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Tips for Choosing the Right Acrylic Paint

Tips for Choosing the Right Acrylic Paint

Acrylic paints are water-soluble and can be used on paper, canvas or brickwork. They’re easy to work with and don’t require the use of solvents, making them simple for beginners to pick up and learn.

However, choosing the right acrylic paint is essential for achieving quality results. Different brands have various characteristics, such as color availability and consistency.



A good set of acrylic paints will give you the variety to create a wide range of colors. Beginners should consider a basic set that contains a mix of primary colors, a convenient secondary or two, some earth shades and of course Titanium White and Ivory Black.

Artist-quality acrylics have a high pigmentation and are often more permanent than student grades, which are cheaper and may contain fillers that reduce the strength of the color. If you are a beginner it is recommended to start with student-grade acrylics until you have gained experience and confidence.

If you don’t want to buy a set of all the colors there are many websites that offer free downloads of acrylic mixing charts for a large range of brands. This is a great way to learn, save time and money by experimenting with your mixes.


The consistency of acrylic paint is important because it determines how it will flow on the canvas. You want the paint to be thick enough that it will retain its brush strokes, but not too thick that it becomes too difficult to work with.

Acrylic paints have a wide range of viscosities, from heavy body (also known as soft or hard) to fluid. Fluid acrylics are already diluted down during the manufacturing process and have a water or ink-like consistency.

Artists’ quality acrylics have a high concentration of superior pigments and are quick-drying. Student-grade paints, on the other hand, contain more filler and less pigment and may need multiple layers to achieve a vibrant finish. For this reason, many artists like to use a palette wetting spray or liquid to help keep the paint moist.


A paint’s lightfastness or permanence is an important factor when choosing a medium. It’s important to know that not all pigments are created equal and a low lightfastness rating will cause colors to break down or fade over time.

Liquitex was one of the first art materials companies to standardize the way artists’ acrylics were formulated and rated for their lightfastness. Today we continue to offer a variety of pigments with high permanence ratings.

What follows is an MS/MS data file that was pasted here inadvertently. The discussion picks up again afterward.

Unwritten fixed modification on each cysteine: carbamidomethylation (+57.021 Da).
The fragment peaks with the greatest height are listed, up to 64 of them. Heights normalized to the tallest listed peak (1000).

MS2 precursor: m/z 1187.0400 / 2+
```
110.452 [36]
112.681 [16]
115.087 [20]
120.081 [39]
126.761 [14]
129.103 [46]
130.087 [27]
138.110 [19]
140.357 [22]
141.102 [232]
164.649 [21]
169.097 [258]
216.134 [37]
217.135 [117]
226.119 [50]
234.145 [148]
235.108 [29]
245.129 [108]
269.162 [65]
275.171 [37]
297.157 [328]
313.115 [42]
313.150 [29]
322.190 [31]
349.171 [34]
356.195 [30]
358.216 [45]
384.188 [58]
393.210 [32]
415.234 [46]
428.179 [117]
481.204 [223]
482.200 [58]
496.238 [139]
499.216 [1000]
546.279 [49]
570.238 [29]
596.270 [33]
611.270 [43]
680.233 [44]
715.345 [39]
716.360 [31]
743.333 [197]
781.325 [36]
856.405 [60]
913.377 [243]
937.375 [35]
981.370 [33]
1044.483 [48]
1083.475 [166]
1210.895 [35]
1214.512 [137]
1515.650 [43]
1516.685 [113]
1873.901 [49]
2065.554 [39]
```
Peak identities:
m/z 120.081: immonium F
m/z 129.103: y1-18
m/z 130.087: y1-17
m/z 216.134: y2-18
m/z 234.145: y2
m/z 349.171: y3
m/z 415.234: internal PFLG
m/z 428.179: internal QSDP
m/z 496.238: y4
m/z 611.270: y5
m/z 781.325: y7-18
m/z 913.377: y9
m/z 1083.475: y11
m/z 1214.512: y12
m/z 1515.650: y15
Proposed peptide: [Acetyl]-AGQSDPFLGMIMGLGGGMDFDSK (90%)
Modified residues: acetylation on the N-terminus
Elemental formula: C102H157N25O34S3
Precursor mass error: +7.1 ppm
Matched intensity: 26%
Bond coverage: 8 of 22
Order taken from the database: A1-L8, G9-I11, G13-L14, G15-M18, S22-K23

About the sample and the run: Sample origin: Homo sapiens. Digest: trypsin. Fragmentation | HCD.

The best way to protect your paintings over the long term is to make sure they are framed with acid-free materials and kept out of direct sunlight or any UV light source. By following these simple tips, you can make sure your artwork will last for generations to come!



The type of acrylic paint you choose will affect how your paintings work on the surface. This includes the absorbency levels and the texture.

Acrylics are the most flexible of all painting mediums and can be used on a wide range of surfaces, including paper, canvas, wood, masonite, metal and cloth. However, it is always good practice to prime a raw surface with a gesso or other ground first, browse this site.

Some artists prefer to use a special acrylic pouring medium to create their paint/pouring mixes as this self-levels and expels bubbles much more easily than cheaper alternatives, which means you get less blemishes in your finished painting. Some artists also use a stay wet palette or spritz their brushes with a water-based primer spray to keep their acrylics moist, which can help to prevent blending problems as they paint.


Blending is a big part of the process that makes acrylic paint so appealing to many artists. However, it can be tricky to achieve smooth transitions between colors without the proper tools or knowledge.

Blending happens when you take two or more colors on your palette and work them into one another – it usually looks like a gradient. It can also happen on the painting surface, but it requires practice and skill to do it well.


To help with blending, look for open acrylics that already have a retarder or wetting agent added. These slow the drying time down so you can keep working your paints. But always read the label before using it – some have specific directions for use.

Tips for Choosing the Right Acrylic Paint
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